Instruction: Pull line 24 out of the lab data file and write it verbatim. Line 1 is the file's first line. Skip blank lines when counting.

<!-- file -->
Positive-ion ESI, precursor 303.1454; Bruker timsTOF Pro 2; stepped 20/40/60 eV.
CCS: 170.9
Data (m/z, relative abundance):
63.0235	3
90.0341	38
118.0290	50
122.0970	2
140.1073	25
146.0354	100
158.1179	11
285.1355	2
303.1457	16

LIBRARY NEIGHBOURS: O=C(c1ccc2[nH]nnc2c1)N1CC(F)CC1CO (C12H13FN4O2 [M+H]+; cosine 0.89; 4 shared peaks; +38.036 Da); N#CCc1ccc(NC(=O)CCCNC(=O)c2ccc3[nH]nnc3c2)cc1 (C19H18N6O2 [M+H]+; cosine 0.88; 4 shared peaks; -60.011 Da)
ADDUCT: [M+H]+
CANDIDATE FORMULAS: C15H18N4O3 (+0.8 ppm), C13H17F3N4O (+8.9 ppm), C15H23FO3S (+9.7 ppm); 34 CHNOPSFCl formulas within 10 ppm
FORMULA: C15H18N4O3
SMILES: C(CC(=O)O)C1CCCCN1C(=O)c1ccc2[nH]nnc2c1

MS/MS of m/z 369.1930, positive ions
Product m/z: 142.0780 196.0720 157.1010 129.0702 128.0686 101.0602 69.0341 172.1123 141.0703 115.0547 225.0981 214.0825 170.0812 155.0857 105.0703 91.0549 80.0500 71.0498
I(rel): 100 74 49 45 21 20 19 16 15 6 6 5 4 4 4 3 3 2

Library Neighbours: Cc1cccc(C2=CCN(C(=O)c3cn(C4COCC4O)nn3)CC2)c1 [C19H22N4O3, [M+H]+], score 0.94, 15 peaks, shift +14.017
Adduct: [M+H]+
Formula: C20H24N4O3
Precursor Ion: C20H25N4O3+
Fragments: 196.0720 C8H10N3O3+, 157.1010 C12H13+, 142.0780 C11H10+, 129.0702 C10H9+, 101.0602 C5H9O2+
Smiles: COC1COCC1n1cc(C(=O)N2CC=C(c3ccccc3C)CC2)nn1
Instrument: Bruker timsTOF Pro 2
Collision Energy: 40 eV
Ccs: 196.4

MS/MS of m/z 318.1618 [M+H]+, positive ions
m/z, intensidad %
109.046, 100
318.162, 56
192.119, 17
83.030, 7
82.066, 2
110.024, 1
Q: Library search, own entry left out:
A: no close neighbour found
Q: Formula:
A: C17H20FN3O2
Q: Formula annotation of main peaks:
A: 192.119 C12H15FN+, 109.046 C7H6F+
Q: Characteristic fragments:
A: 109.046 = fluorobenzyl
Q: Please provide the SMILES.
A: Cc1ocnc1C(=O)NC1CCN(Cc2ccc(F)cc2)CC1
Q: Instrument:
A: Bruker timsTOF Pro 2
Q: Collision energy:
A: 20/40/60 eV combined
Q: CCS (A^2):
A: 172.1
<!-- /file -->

Precursor Ion: C20H25N4O3+